It is possible for software to be Free Software (in the sense of GPL version 2 compatible), and yet not satisfy the requirements of the Open Source Initiative for being an Open Source license. This is an obscure corner case in the GPL, because people usually (not always) mean Free Software when they say “Open Source” — stressing a technical detail that is a prerequisite for Freedom over Freedom itself.
The relevant bit of the GPLv2 is clause 8:
8. If the distribution and/or use of the Program is restricted in certain countries either by patents or by copyrighted interfaces, the original copyright holder who places the Program under this License may add an explicit geographical distribution limitation excluding those countries, so that distribution is permitted only in or among countries not thus excluded. In such case, this License incorporates the limitation as if written in the body of this License.
You could write GPLv2 licensed software whose distribution to the United States is prohibited, for instance. This clause allowing additional restrictions based on geography has not survived in the GPL version 3.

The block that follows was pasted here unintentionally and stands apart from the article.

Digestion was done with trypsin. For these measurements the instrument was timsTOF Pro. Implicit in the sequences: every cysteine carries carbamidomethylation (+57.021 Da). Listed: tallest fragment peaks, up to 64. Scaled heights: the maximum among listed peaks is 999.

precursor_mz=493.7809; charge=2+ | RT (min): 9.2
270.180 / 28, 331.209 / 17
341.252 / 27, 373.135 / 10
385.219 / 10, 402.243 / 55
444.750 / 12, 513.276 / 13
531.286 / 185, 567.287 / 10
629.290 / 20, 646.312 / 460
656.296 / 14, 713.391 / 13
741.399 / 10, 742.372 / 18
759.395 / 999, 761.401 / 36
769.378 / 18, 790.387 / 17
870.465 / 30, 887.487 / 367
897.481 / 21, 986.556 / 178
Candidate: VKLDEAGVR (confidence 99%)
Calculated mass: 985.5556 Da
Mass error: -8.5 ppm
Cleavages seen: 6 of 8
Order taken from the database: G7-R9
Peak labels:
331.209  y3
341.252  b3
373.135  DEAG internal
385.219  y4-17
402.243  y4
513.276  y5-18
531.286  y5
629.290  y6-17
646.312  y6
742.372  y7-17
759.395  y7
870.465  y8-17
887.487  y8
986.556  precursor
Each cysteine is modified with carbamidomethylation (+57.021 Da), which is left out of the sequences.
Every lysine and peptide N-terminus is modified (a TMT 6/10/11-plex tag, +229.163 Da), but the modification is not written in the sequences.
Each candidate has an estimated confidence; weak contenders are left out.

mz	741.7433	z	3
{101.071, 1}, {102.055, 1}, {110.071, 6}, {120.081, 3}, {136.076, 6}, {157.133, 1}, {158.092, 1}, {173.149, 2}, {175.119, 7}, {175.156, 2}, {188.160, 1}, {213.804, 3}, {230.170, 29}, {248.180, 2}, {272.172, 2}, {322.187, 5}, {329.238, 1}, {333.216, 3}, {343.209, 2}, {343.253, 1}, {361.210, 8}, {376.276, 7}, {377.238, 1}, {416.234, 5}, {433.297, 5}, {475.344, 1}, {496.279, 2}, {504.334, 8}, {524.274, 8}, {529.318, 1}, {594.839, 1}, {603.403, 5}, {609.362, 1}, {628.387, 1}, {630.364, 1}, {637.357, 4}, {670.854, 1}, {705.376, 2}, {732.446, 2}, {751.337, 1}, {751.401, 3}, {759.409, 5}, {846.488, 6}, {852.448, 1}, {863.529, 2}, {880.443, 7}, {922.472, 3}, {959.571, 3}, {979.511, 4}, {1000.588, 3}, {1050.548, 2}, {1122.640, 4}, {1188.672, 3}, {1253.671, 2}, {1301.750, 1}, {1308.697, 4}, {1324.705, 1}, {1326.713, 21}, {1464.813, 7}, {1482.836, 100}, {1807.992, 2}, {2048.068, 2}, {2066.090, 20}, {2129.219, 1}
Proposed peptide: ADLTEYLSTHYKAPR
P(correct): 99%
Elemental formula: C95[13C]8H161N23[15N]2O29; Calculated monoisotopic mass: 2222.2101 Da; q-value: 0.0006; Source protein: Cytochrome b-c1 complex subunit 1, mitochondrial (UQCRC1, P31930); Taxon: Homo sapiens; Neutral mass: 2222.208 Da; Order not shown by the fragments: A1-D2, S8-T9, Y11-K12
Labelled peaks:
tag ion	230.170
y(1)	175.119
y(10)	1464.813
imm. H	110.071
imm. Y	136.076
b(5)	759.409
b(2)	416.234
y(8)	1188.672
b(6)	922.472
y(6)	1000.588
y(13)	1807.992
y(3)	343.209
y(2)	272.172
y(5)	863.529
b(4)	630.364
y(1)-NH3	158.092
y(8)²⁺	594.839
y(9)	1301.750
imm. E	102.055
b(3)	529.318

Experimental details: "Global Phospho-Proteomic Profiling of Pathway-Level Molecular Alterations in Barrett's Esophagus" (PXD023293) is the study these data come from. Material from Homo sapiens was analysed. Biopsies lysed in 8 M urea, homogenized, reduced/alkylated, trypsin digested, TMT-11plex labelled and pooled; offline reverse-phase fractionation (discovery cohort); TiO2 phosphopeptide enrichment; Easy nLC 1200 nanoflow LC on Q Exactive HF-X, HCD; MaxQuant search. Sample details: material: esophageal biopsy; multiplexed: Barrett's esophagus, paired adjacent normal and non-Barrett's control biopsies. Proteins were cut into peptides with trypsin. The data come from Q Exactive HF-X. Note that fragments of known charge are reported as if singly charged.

In any case, for a GPLv2 plus geographical restriction license, the problematic requirement is requirement 5, No Discrimination Against Persons or Groups, formulated as: The license must not discriminate against any person or group of persons. Clearly restricting a GPLv2 licensed product to a certain geographical area discriminates against a specific group (i.e. those outside that area).
I’m told — but have not verified — that there are also two Open Source licenses that are not Free Software (i.e. the converse of the compatibility issue pointed out here). I’m also told that they are used by one project each, so it’s not a huge burden on the Free Software community.